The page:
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reference library for Indie musicians...Just about every tip has been used so you won't find false
promises and a series of books to buy after reading each tip. This section was put here by musicians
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Online Music Marketing: Math or Myth
Making money from music online: NARIP and the Hype
Council help the record industry face the facts and
expose the fiction.
A report by The G-Man.
The numbers are supposed to be big in online
marketing, but are they significant in the online
marketing of music? Clearly, we need someone with 'Net
experience to set a few things straight. Scott Meldrum
is a businessperson and musician with a dry wit and a
background in bulk mail. Oops, excuse me, direct
response advertising. He's also the man called on by
major labels when they want to brand an artist and
reach millions of fans via the Internet.
Beginning with Papa Roach in 1998 and continuing with
such platinum-selling artists as Avril Lavigne, Dido
and Jennifer Lopez, Meldrum's Long Beach-based firm,
Hype Council, is one of the prime marketing weapons
utilized by the world's largest entertainment
Taking center stage for a Monday evening presentation
by NARIP (National Association of Record Industry
Professionals) at the Beverly Garland Hotel in Los
Angeles, Meldrum began with some facts about the
Internet. Does that sound a bit dull? It wasn't. His
presentation quickly revealed things about the 'Net
that should be known by every marketer (that's you, if
you or your artists are selling music online).
THE GLOBAL AUDIENCE FOR MUSIC.
Most Internet users (nearly a majority of them) are
between the ages of 30 and 49, far older than many in
the audience thought. And for those of us who believed
that the USA had the highest percentage of Internet
users, it was a surprise to learn that we're only
sixth. (Of course, in raw numbers of users, the USA
has by far the most people.)
Fully 40% of the USA's 177 million 'Net users go
online for music (more in some other nations). Look at
it another way: if you put your music on the Internet,
you have a potential audience of some 70 million. And
with total Internet users currently at 404 million,
that translates into a worldwide potential audience of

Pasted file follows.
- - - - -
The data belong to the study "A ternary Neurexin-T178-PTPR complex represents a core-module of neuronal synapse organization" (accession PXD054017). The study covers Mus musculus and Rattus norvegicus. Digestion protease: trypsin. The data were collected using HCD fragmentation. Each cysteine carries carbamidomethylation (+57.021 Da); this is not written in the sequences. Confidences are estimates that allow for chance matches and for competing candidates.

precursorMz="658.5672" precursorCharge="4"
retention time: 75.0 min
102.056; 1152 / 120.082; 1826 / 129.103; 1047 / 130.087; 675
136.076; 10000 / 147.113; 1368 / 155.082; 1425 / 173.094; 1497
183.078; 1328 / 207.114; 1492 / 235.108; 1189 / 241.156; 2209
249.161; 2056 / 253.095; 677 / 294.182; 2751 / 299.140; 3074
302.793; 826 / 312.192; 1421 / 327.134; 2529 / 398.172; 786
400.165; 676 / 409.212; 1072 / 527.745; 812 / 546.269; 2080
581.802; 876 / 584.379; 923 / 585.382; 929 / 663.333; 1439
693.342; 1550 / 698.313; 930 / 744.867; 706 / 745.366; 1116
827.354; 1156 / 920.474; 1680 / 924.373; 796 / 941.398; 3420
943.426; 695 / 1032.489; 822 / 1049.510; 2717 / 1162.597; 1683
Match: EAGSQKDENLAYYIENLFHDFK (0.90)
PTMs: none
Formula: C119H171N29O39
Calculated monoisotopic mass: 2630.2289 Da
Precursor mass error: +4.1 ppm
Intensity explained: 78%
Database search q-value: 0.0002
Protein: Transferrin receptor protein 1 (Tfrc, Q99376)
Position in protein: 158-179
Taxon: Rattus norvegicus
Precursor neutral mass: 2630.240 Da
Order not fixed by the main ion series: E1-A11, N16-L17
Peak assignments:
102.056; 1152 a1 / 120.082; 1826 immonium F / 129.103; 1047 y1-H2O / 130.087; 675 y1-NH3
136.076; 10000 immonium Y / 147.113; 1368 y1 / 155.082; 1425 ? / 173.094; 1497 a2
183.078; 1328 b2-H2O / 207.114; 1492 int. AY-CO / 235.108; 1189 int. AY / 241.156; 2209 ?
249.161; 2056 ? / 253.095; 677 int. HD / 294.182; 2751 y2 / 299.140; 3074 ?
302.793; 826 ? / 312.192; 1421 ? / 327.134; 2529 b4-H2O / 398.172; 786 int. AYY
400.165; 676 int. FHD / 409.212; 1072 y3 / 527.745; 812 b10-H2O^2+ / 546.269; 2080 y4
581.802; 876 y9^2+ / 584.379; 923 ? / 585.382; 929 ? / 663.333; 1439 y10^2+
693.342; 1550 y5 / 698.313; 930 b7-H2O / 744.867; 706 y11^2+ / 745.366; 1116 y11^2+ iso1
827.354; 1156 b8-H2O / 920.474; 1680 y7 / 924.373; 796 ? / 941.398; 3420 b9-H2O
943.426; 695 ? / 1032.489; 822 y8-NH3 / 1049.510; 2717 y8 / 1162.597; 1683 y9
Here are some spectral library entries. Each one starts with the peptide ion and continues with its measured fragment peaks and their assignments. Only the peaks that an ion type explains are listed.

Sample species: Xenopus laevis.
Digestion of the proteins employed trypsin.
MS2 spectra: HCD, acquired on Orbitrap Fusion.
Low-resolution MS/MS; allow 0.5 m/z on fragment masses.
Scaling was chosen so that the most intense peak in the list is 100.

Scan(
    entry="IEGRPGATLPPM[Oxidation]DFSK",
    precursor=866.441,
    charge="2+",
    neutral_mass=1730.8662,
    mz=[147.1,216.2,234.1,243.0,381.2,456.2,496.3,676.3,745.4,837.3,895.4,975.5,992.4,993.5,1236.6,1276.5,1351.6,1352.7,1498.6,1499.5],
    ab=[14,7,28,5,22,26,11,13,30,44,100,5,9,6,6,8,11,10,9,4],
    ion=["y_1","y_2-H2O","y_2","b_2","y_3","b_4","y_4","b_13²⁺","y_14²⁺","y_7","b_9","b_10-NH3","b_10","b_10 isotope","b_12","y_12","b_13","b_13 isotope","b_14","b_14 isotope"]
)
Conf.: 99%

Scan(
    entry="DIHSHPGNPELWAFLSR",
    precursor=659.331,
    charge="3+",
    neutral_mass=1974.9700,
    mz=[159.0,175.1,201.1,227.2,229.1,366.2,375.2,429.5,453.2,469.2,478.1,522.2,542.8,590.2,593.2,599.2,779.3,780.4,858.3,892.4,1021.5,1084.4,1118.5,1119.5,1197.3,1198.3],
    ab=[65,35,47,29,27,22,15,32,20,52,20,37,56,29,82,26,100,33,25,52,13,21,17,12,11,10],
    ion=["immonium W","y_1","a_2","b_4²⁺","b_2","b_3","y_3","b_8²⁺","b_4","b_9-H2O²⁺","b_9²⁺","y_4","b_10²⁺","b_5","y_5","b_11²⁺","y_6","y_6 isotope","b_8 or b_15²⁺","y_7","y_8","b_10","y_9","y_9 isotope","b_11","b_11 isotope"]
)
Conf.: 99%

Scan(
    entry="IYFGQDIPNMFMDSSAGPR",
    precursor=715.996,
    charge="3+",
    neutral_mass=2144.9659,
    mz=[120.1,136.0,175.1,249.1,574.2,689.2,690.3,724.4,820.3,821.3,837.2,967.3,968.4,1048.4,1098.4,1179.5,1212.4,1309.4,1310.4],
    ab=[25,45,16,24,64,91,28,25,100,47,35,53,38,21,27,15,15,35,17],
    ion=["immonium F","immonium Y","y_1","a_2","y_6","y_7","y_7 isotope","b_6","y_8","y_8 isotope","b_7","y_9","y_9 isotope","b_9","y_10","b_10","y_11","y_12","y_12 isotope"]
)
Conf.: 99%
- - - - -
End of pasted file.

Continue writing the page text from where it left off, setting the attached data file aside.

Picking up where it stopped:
161 million people.
The problem is: how to reach them. They are wildly
segmented in terms of music genre; they only want to
be contacted under certain sets of circumstances; and
they need to have a safe, secure, and easy way to make
Fortunately, "The Internet is still a new medium,"
Meldrum asserts, "and there are tremendous
opportunities for people in the business of selling
Some of those opportunities are being wasted, however,
through poor Web site design. Meldrum revealed the
biggest errors made in creating or maintaining a Web
site. . .
TOP 5 MISTAKES OF WEBSITES:
1. Mistaking creativity for functionality. "Don't try
to put everything on your front page. Organization is
the key. Lead your fans to the most important things."
That's what menus are for, so don't hide them. "How
many times have you gone to a site that looks
interesting, but you have no clue how to navigate it?
People don't have time to waste figuring it out. Make
it easy for them."
2. Burying the offer. "Links to buy the CD should be
available at almost every page on your Website. Many
Websites challenge, almost dare visitors to find the
product, let alone buy it."
3. Ignoring fans. "Many artist Websites have a
registration feature, but it is not prominently
displayed. When you are not selling albums at your
Website, you need to be collecting email
registrations." This builds a fan base where you can
sell an album now and more in the future.
4. Not giving fans what they want. "Make your music
accessible. Offer a few full streams of your songs.
Make a download available in exchange for an email
registration. You will win more fans and sell more CDs
giving your music away than you will by not letting
your potential fans really listen before they buy."
5. Failing to design with bandwidth in mind. "Ever
been to a Website and forgot why you were there before
the page fully loaded? Getting people to your site is
hard enough. Losing them because they got tired of
waiting for your page to load is a waste of everyone's
time and energy."
CONSIDER OTHER OPTIONS:
Websites are a necessity, but don't overlook other
ways of reaching out to potential fans on the
Internet. Banners can be bought or traded. Emails can
be sent (be mindful of the CAN-SPAM law; see below for
link). Marketing can be done on search engines. You
can join or participate in message boards and blogs
(web logs). And the latest advancement in music
marketing involves social networks such as MySpace.
Meldrum had many specific suggestions for attendees,
* use Google for research
* check out MySpace.com
* target your audience
* simplify your Website
* give away some songs
* interact with your audience often
"You can send emails in text or HTML format. With HTML
(hyper text markup language), you can include pictures
and graphics. They look nice, but we get twice
the 'open rate' with text emails."
THE BOTTOM LINE ON WEBSITES:
"To your online fans, you are your Website. If they
love it, they will love you, and will be eager to
follow your careers. Take all the great things about
you, your talent and your message, and translate to
HTML. Keep it simple, easy-to-navigate and
informative, and you will have a highly-effective
marketing channel for your music."
Sources for more info:
Scott G records as The G-Man and you'll find his work
on iTunes, at http://www.delvianrecords.com and